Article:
Physics 10 Class Notes CHAPTER NO 13

 Physics 10 Class Notes CHAPTER NO.13  ELECTROSTATICS 

Class x Physics Note text and PDF download full chapter number 13 electrostatics. Physics Notes for X short and long question,  Comprehensive Question, Assignment, Excessive, Numerical Problems & conceptual question.
 
Physics 10 Class Notes CHAPTER NO 13
Physics 10 Class Notes CHAPTER NO 13

Major Concepts

  • Production of electric charges
  • Electrostatic induction
  • Electroscope and its uses
  • Coulomb’s law
  • Electric field and electric field intensity
  • Electric field lines
  • Electrostatic potential
  • Capacitors and capacitance
  • Combination methods of capacitors.
  • Types and uses of capacitors
  • Solution of problems

 Comprehensive Question 

Q1. Define electrostatics and electric charge? How objects can be electrified? Describe with the help of experiments?
 
Electrostatics: 
    Electrostatics is composed of two words, Electro and statics, Electro mean charge and static mean rest. So it is defined as,the branch of physics which deal with the study of charges at rest is called electrostatics.
Electric charge: 
    The deficiency (or) excess of electrons on an object is called electric charge.
If there is excess of electrons on an object, then the object is called negatively charged. If there is deficiency of electrons on an object, then the object is called positively charged.
The properties of electric charge can be understood with the help of different experiments discussed as fellows.
Experiments No.1: 
Take glass rod and rub it with silk cloth, we will observe that the glass rod will attract small pieces of paper toward itself.
Similarly the same type of behavior is observed by the silk cloth. If we suspend glass rod and bring the silk cloth near it, they will attract each other. 
Experiment No.2: 
Take a rubber rod and rub it with woolen cloth, again we observe that the rubber rod and woolen cloth, attract small pieces of paper toward itself. If we suspend the rubber rod and bring the woolen cloth near it, they will attract each other,
Conclusion: 
Before these experiments we observe that both the rods and both the cloths did not have this property of attraction. Since gravitational force is also attractive in nature. But the property of attraction in these two experiments is not due to gravitational force because gravitational force was present before rubbing of rods with the cloths but it was not strong enough to attract clothes toward the rods. The attraction is due to ‘electrical force between the charges placed on rods by cloths due to rubbing.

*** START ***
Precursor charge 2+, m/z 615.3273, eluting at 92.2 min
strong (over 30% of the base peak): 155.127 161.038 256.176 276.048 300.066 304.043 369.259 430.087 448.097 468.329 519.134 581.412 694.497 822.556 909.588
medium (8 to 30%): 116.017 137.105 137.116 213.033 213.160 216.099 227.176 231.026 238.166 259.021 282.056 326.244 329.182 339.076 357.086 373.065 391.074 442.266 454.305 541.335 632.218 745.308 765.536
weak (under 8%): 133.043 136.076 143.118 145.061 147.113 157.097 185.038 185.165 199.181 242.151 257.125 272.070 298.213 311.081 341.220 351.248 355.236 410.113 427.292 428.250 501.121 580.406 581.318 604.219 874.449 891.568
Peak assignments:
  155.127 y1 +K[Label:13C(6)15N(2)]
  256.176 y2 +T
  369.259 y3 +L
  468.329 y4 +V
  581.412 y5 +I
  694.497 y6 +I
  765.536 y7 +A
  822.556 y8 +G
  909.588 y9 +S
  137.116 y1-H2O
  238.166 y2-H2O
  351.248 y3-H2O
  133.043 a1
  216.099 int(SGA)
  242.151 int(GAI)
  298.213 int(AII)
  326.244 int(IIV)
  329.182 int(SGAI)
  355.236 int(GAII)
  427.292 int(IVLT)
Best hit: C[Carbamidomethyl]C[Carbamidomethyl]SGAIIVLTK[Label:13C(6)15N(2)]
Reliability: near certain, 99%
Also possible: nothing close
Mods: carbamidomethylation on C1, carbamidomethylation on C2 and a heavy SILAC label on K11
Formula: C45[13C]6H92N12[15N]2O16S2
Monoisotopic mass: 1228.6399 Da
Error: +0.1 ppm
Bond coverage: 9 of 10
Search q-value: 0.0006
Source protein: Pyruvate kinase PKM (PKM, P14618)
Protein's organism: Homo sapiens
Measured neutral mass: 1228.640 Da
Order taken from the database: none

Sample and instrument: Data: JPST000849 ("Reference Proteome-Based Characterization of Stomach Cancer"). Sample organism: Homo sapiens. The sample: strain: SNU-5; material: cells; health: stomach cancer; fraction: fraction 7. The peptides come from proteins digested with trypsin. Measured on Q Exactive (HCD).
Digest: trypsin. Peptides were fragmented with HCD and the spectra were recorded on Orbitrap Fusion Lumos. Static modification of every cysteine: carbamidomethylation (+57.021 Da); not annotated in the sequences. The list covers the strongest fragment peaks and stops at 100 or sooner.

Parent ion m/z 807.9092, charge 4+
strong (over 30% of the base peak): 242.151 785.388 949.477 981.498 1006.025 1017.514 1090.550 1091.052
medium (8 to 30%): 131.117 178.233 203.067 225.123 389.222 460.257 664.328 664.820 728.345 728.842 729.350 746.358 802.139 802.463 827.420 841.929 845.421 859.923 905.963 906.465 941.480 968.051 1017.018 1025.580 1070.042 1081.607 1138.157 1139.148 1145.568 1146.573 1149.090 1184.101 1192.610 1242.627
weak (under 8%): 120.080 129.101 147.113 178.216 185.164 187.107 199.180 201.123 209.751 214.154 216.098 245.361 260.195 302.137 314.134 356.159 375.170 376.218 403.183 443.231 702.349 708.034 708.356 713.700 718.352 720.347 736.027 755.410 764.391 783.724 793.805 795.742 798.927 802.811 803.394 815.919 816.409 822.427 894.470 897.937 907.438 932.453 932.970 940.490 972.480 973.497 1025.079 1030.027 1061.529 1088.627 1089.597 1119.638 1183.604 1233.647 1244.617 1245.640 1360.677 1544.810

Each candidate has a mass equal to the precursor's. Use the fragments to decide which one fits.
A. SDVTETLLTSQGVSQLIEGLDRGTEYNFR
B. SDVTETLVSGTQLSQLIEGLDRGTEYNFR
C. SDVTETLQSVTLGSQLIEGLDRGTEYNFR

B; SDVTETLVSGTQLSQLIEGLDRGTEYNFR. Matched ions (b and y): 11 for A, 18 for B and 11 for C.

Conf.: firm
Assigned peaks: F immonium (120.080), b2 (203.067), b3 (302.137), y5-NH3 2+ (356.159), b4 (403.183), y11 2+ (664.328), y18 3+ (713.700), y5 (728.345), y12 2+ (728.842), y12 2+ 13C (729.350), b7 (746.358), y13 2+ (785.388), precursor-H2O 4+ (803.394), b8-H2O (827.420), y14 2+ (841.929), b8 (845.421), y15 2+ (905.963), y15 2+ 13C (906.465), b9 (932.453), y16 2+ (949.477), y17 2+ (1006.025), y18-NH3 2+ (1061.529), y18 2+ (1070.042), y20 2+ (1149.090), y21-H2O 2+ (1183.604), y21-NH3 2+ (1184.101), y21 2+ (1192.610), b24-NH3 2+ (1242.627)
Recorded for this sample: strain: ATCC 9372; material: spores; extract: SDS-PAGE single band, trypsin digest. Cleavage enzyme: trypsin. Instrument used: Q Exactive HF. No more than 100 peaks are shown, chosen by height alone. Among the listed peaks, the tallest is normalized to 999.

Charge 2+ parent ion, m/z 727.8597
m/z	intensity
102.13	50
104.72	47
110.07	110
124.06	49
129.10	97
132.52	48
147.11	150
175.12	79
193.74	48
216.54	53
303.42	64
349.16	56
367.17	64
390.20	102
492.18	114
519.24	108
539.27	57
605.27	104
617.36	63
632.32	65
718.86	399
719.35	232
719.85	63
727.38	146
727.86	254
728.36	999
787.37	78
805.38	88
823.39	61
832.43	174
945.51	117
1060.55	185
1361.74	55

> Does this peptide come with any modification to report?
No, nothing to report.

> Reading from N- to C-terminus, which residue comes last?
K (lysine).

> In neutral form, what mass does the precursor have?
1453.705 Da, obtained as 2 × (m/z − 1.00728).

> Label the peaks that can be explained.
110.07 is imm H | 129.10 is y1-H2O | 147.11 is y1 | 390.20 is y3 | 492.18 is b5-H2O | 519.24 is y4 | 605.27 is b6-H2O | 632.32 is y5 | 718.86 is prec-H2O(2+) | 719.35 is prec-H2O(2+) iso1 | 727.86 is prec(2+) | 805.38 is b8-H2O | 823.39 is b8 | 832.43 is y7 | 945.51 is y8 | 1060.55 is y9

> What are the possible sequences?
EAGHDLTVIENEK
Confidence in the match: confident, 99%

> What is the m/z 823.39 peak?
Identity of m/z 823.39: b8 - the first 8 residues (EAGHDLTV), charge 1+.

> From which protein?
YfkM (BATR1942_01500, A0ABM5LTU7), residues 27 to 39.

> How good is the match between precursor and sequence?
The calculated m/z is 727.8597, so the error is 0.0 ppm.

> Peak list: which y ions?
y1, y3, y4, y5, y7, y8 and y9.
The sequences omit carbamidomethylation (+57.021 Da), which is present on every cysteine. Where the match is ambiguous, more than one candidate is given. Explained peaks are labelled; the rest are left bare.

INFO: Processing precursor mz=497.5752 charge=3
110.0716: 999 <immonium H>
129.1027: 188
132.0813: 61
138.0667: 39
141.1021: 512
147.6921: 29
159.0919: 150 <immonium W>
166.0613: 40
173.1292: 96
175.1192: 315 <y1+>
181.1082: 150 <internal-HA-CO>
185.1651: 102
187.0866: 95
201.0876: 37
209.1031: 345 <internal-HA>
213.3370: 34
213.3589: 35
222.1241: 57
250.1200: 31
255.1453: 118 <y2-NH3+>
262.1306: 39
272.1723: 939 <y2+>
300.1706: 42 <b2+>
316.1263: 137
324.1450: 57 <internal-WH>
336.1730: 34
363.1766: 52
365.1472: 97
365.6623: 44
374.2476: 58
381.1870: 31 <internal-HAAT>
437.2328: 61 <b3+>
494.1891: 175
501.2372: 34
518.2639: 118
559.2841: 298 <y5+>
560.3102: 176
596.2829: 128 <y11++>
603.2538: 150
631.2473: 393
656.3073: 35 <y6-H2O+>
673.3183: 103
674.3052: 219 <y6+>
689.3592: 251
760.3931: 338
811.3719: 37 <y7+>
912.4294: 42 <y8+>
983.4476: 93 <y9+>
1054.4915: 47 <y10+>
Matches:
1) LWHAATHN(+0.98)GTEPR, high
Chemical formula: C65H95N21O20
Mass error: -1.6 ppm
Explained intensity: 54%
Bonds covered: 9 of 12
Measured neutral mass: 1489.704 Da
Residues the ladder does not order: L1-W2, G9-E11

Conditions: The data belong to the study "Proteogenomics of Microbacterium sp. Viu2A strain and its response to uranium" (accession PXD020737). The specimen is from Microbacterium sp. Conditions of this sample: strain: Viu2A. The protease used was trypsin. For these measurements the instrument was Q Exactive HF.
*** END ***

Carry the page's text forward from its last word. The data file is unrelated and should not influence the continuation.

Experiment No.3: 
Suspend glass rod rubbed with silk cloth and bring another glass rod rubbed with silk cloth near to the first glass rod. We will observe that these glass rods repel each other, Now suspend rubber rod rubbed with woolen cloth and bring a glass rod rubbed with silk cloth near to it, we will observe that these Two rods attract each other, By bribing rubber rod rubbed with woolen cloth to the suspended rubber rod, we well observe that they also repel each other as shown in figure.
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Q 2: Define conductor and insulator. Give examples?
Ans: Conductor: 
The substances through which electric current can flow easily are called conductors.
Explanation: 
In a metallic substances such as solid copper, iron, aluminum etc. the valance electrons are not bound to any particular nucleus. They can move freely. They are called free electrons. Those substances which have a large number of free electrons per unit volume can easily conduct electric current are known as good conductors.
Insulators: 
The substances through which electric current cannot flow easily are called insulators.
Examples: 
Dry wood, plastic. glass. rubber etc.
In insulators the valance electrons are tightly bounded with the respective nucleus. Therefore, electric current cannot flow easily through insulator.
 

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